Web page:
Radioisotope Heat Units were used to provide heat to critical components on Apollo 11 as well as the first two generations of Mars rovers. In total, over the last four decades, 26 missions and 45 RTGs have been launched by the United States. RTGs convert the heat from the natural decay of a radioisotope into electricity; the MMRTG's heat source is plutonium-238 dioxide. Solid-state thermoelectric couples convert the heat to electricity. Unlike solar arrays, the RTGs are not dependent upon the Sun, so they can be used for deep space missions. In June 2003, the Department of Energy awarded the MMRTG contract to a team led by Aerojet Rocketdyne. Aerojet Rocketdyne and Teledyne Energy Systems collaborated on an MMRTG design concept based on a previous thermoelectric converter design, SNAP-19, developed by Teledyne for previous space exploration missions. SNAP-19s powered Pioneer 11 missions as well as the Viking 1 and Viking 2 landers; the MMRTG is powered by eight Pu-238 dioxide general-purpose heat source modules, provided by the Department of Energy.
These eight GPHS modules generate about 2 kW thermal power. The MMRTG design incorporates PbTe/TAGS thermoelectric couples, where the TAGS material is a material incorporating Tellurium, Silver and Antimony; the MMRTG is designed to produce 125 W electrical power at the start of mission, falling to about 100 W after 14 years. With a mass of 45 kg the MMRTG provides about 2.8 W/kg of electrical power at beginning of life. The MMRTG design is capable of operating both in the vacuum of space and in planetary atmospheres, such as on the surface of Mars. Design goals for the MMRTG included ensuring a high degree of safety, optimizing power levels over a minimum lifetime of 14 years, minimizing weight. Curiosity, the MSL rover, landed in Gale Crater on August 6, 2012, uses one MMRTG to supply heat and electricity for its components and science instruments. Reliable power from the MMRTG will allow it to operate for several years. In February 20, 2015, a NASA official reported that there is enough plutonium available to NASA to fuel three more MMRTG like the one used by the Curiosity rover.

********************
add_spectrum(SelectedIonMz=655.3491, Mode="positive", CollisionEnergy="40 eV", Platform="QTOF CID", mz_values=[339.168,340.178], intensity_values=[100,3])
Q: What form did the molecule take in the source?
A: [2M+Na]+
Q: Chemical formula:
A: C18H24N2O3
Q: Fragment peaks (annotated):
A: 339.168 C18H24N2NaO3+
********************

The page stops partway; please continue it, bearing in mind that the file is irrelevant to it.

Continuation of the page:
One is committed to the Mars 2020 rover. The other two have not been assigned to any specific mission or program, could be available by late 2021. Advanced Stirling radioisotope generator Radioisotope thermoelectric generator Nuclear power in space NASA Radioisotope Power Systems website – RTG page Idaho National Laboratory MMRTG page with photo-based "virtual tour" DOE to Crank Out New Plutonium 238 in 2019
The RD-120 is a liquid upper stage rocket engine burning RG-1 and LOX in an oxidizer rich staged combustion cycle with an O/F ratio of 2.6. It is used in the second stage of the Zenit family of launch vehicles, it has a single, fixed combustion chamber and thus on the Zenit it is paired with the RD-8 vernier engine. The engine has been developed from 1976 to 1985 by NPO Energomash with V. P. Radovsky leading the development, it is manufactured by Yuzhmash in Ukraine along with most of the rocket. It should not be confused with the RD-0120, a discontinued LOX/hydrogen rocket engine, used in the Soviet Energia launch system. During the Buran programme initial development of the 11D77 —the launch vehicle known as Zenit—, KBKhA had been assigned the development of the second stage engine, as they had done for the Proton and Soyuz vehicles, but given the difficulties for NPO Energomash in developing the RD-123, they ceded the hydrogen / oxygen sustainer engine development to KBKhA. This project, the analog of the SSME, was project RD-130 within NPO Energomash.